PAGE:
While WCVB’s attorney looked up examples in response to the judge’s request, Timothy Madden, counsel for CBS Radio and WBZ-AM, countered the suggestion that the 140-character limit was insufficient to provide accurate information about the trial in comparison to other media:

MR. MADDEN: …The issue that my client is concerned with, Your Honor, is with respect to tweeting and posting to social media sites, … is that it views those activities as no different that blogging from the courtroom, which people can log on and read if they choose, it is simply a form of communication that I think has been, is sort of ubiquitous in our society today and … is relied upon by some folks to see short snippets of both personal and, you know, more national information or international information.

THE COURT: Who in the context of a case like this is it relied on by and what short snippets do you envision would be sent in a hundred and forty characters or less?

MR. MADDEN: Well, I can see – well, just, you know, people who are local to the area who are generally interested in the case.

THE COURT: What’s conveyed in a hundred and forty characters or less?

MR. MADDEN: Wanting to know or having access to information that, you know, this person just testified, this expert just testified – not necessarily the full extent of what they testified to but the fact that they testified, and certainly conveyed, it’s certainly newsworthy in some instances. Or Your Honor may grant a motion that is immediately newsworthy to the folks who are interested following the trial. And I just don’t see the distinction, Your Honor, between allowing someone to type a paragraph, or two paragraphs, or five paragraphs, that may fully convey – or may not, depending on the skill of the reporter – fully convey what’s happened in the courtroom with, on the other hand, not allowing an individual or reporter to send shorter snippets which of course are limited by the character lines and maybe multiple snippets, but obviously it’s not going to be a full article but it’s going to be still information that is newsworthy.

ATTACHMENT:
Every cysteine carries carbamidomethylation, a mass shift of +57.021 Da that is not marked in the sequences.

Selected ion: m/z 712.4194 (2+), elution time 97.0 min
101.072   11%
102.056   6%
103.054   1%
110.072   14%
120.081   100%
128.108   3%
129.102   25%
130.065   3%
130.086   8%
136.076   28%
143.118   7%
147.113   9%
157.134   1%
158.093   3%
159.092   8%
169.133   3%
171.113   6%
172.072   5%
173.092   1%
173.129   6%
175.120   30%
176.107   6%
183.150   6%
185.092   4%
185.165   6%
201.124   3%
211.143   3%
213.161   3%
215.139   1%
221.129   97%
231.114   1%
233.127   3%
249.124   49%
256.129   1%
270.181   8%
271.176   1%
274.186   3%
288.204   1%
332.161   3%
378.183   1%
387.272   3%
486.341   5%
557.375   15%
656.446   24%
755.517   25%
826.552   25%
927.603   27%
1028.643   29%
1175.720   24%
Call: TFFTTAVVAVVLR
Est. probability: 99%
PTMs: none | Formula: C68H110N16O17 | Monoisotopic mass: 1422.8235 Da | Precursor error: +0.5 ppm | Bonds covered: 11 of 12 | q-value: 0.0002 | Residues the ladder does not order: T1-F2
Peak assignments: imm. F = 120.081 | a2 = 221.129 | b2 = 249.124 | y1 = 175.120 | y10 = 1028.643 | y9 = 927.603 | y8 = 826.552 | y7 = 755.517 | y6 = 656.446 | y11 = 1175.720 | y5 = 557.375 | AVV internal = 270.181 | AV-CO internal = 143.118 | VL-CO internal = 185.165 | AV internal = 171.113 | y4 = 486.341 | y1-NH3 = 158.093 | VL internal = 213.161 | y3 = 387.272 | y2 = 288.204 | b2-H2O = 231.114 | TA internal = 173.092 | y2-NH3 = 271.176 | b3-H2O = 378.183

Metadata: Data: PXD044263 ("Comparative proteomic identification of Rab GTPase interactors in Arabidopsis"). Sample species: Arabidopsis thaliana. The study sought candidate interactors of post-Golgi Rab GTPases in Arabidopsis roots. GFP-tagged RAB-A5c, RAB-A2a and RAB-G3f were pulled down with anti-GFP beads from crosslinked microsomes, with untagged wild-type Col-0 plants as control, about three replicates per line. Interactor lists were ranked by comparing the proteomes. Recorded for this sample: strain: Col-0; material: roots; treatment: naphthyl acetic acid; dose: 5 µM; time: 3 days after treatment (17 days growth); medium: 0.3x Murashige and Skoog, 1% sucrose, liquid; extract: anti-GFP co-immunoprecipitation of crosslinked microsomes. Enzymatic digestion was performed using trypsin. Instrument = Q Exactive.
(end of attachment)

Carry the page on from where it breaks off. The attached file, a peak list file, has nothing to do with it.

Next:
At this point, Judge Lauriat more directly asked why access to Twitter was necessary when other modes of access had been provided.

THE COURT: And [newsworthy information is] not available from any other source?

MR. MADDEN: Well, I don’t think that’s the standard, Your Honor. I think Rule –

THE COURT: Answer my question, Mr. Madden.

MR. MADDEN: The information may ultimately become available from other sources, but that’s also part of the problem. There are news media represented here who have access to websites through their news organizations that allow for them to sit here in this courtroom and to type real-time and to have that information conveyed to their readers or their subscribers. And then there are others who don’t. And some of those folks who don’t have to rely on social media websites.

THE COURT: Who are all of these folks since we’re all talking only about credentialed media. …

MR. MADDEN: My client, the representatives who are here from WCRB. If they were to send –

THE COURT: They have no access to get their message out other than by tweeting?

MR. MADDEN: In a real-time way, my client is here to confirm that, that in a real-time way that that’s the only means by which they … can get the information out in real time.

THE COURT: Not by watching the stream that’s being done in real time of the entire trial, except for certain limitations such as sidebar conferences, conferences between counsel and client, and the jury.

MR. MADDEN: But it’s the only means, Your Honor, my position is that it’s the only means that this particular news organization has to get information out to its audience.

THE COURT: It has full access to the feed, right? … My understanding is that it has full access to the feed, that the feed is available to all media. So that in terms of there being a source independent of sitting here in the courtroom and tweeting. They can watch the feed and tweet from elsewhere. They can do something else with the feed if they’d like. I’m not prohibiting them from access to what’s happening in court.